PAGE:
A low educational level and poor standards of living are two factors which militate against the successful assimilation of any minority group. From time to time, statements have been made-not necessarily based on objective evidence -about the very low attainments of aboriginal children. Various organisations today are concerning themselves with the present status of aborigines and the need to assimilate them into the white community. With these considerations in mind we set out to evaluate the school attainments of aboriginal children and also to form some picture of their home conditions and general background.
Three groups of aboriginal children were studied: (1) those attending schools in which they formed a very small minority; (2) those who formed a larger minority in schools; (3) children in mission stations and reserves where there were no white children attending mission schools.
For Group (1) information was gathered mainly from questionnaires completed by the teaching staff of selected schools in which only a few aboriginal children were enrolled. Further details were also obtained from the results of standardized attainment tests administered to these children.
University field workers from the Faculty of Education visited the schools in groups (2) and (3), administered tests and gathered further detailed information beyond the scope of that collected from methods employed in relation to group (1). The homes of the aboriginal children were visited and parents were interviewed for the purpose of obtaining information on their attitudes towards the school, towards aspects of education in general and towards the European society in which they lived.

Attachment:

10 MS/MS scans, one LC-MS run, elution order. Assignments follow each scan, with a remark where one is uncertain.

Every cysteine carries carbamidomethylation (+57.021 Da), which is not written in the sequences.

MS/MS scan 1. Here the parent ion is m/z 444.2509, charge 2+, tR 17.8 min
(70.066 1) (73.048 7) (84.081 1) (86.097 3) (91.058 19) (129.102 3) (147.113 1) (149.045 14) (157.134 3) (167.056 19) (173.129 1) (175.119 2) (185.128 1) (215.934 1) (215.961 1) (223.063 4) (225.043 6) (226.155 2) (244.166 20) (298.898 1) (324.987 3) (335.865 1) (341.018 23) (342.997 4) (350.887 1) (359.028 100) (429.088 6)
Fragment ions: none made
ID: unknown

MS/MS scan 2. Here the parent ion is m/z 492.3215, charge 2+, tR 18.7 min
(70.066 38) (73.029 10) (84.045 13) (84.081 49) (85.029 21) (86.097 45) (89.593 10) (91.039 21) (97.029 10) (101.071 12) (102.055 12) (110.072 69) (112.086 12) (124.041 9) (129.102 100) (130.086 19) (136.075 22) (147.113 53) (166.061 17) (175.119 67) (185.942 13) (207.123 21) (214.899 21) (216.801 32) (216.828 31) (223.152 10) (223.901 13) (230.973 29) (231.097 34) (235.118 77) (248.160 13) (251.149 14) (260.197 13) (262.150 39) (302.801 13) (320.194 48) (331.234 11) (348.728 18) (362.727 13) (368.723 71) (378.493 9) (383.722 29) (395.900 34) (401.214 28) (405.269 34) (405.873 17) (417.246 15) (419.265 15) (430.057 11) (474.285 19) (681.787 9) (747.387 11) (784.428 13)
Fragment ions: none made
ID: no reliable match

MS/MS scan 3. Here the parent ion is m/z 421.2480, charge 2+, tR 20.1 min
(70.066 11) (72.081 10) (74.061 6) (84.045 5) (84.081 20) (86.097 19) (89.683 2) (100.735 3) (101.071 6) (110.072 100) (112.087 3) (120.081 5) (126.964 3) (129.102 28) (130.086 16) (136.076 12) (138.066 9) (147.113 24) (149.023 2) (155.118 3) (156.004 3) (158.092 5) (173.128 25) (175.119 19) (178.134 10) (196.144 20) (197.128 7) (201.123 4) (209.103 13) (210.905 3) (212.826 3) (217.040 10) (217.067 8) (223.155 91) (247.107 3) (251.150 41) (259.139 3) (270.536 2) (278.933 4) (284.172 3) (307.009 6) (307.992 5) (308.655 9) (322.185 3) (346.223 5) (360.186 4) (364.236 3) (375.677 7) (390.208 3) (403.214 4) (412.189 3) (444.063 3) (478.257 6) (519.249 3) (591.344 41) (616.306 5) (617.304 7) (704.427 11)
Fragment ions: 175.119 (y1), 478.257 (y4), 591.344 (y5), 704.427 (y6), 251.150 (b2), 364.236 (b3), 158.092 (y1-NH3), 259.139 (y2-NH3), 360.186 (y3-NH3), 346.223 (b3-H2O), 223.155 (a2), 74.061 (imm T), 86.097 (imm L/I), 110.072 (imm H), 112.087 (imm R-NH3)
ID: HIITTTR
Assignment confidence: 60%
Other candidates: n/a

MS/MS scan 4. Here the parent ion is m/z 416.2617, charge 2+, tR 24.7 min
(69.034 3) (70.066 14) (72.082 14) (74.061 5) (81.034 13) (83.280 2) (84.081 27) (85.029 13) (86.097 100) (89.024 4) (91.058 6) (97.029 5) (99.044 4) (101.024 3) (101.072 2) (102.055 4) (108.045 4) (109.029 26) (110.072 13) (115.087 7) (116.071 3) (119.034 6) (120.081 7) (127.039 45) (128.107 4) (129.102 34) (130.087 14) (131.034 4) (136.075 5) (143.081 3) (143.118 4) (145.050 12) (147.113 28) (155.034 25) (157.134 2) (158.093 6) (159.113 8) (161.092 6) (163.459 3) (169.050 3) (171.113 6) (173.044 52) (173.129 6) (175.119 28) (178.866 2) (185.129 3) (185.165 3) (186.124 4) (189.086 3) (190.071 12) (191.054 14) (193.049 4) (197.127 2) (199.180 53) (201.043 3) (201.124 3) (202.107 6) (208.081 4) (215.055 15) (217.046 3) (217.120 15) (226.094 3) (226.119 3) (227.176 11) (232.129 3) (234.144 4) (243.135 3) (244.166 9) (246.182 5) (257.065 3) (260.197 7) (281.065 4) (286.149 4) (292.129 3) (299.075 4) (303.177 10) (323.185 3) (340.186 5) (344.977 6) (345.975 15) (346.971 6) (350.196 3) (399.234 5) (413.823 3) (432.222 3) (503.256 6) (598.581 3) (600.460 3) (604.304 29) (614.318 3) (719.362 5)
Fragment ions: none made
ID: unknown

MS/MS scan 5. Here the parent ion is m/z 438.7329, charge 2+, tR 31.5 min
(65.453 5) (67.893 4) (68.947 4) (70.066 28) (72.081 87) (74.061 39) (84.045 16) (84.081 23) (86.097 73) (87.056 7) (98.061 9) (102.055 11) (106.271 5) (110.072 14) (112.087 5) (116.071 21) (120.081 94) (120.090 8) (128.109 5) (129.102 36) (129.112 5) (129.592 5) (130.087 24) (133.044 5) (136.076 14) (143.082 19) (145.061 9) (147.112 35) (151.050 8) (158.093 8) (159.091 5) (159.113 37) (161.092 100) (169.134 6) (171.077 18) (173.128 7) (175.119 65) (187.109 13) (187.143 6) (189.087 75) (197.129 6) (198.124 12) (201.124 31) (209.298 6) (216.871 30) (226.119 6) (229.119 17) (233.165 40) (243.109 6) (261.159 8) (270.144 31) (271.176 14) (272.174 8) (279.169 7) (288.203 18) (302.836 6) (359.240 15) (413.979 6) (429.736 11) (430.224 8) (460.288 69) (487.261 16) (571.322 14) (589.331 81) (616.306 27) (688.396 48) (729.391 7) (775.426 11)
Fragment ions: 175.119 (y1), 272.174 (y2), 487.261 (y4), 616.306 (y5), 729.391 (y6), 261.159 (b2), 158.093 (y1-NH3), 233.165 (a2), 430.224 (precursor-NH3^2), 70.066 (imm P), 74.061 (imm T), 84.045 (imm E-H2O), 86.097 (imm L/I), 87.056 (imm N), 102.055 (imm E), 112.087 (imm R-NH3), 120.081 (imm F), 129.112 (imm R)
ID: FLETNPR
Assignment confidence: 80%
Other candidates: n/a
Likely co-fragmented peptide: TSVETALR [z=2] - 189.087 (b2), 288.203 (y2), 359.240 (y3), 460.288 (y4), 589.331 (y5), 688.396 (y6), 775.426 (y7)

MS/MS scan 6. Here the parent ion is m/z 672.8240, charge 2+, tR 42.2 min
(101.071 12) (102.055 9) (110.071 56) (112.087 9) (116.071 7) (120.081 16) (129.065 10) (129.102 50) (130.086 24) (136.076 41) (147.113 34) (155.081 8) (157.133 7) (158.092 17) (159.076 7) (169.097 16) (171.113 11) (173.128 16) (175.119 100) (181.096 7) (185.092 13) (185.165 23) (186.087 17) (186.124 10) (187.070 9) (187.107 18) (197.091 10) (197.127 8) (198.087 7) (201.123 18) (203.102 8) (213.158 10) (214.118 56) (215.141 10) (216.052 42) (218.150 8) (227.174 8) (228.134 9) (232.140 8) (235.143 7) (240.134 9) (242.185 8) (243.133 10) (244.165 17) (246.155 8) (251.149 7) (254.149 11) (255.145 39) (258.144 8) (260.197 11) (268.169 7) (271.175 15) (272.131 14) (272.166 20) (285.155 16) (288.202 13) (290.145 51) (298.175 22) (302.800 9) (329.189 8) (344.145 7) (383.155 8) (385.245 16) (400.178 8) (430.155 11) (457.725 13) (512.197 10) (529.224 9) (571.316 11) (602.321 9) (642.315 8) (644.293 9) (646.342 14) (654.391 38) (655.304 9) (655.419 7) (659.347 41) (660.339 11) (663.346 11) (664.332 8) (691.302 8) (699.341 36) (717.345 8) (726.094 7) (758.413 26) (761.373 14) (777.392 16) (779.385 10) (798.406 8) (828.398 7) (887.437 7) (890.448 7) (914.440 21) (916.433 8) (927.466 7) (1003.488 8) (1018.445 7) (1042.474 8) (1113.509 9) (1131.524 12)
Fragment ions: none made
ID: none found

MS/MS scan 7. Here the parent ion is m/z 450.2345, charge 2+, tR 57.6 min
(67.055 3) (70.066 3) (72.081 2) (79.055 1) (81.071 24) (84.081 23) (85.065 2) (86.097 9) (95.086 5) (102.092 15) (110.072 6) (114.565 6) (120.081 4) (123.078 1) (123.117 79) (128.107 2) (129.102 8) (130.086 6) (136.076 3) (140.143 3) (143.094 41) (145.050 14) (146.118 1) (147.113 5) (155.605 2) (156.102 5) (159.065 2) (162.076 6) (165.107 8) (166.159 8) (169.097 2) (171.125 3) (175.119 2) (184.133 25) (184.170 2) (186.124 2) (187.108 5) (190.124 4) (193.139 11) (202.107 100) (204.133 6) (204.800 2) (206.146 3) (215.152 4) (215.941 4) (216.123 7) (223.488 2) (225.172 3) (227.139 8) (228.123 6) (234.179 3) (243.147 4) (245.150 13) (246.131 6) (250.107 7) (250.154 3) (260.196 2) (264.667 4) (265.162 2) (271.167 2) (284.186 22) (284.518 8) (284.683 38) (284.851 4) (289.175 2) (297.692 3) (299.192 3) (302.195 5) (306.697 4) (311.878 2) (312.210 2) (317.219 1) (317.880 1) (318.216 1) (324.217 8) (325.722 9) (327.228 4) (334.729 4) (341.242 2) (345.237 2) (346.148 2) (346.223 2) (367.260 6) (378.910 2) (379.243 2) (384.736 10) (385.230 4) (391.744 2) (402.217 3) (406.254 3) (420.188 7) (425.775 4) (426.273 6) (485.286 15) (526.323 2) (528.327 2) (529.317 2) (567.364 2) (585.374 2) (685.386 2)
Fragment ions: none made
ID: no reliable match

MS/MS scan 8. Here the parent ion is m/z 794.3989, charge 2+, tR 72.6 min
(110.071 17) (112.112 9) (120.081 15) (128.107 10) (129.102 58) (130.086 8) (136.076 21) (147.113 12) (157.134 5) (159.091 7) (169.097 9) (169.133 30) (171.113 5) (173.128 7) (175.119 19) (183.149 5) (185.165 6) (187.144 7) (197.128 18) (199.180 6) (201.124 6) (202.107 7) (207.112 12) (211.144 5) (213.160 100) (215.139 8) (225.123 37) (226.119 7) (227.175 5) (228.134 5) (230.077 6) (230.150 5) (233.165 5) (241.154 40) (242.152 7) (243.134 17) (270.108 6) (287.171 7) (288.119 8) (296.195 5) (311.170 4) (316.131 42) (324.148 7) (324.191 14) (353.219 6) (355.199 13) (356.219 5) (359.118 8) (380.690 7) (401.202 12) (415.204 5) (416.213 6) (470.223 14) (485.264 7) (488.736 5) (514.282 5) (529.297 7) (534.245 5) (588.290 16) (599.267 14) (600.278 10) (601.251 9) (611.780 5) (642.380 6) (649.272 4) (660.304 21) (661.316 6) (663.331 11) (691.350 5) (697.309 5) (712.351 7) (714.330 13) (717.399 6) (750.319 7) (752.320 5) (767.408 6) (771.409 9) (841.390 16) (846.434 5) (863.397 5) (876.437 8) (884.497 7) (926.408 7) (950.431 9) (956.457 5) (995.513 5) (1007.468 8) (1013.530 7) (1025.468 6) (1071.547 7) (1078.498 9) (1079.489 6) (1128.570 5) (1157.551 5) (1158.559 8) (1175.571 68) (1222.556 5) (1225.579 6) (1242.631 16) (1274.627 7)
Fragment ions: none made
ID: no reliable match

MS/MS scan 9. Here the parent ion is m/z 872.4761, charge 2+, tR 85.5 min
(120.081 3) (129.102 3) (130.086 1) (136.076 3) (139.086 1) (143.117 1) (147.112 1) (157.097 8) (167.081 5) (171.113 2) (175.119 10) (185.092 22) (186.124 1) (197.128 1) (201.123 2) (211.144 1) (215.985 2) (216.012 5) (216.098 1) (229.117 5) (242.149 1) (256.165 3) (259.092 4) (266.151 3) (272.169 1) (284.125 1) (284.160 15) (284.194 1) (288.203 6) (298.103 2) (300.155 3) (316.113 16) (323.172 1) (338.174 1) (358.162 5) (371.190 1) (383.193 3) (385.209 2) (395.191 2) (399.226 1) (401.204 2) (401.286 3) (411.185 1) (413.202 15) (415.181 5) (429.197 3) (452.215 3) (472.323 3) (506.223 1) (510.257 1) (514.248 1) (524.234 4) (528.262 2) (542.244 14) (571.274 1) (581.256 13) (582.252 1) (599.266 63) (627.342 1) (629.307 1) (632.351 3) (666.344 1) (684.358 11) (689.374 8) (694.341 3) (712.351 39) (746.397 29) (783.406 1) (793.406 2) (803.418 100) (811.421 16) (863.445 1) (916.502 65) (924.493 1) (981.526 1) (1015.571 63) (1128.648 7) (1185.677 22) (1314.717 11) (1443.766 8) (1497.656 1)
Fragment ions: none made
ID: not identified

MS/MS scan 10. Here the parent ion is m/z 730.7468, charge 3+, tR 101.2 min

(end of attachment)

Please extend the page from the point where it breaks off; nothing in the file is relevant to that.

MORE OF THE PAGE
Some assessment was made of the influence of security, cultural background and social status on the school attitudes and attainments of the aboriginal pupils.
To learn about the children in group (3) the field workers stayed on the native reserves for continuous periods. Tests were administered and detailed observations made on the spot. Children's school progress was assessed and educational curricula were discussed with superintendents and teachers. In these situations where the contact of aborigines with Europeans was limited to that made with executives and supervisors, comparisons were made with the school work of aboriginal pupils outside the settlements, where contact with the European community was very much wider….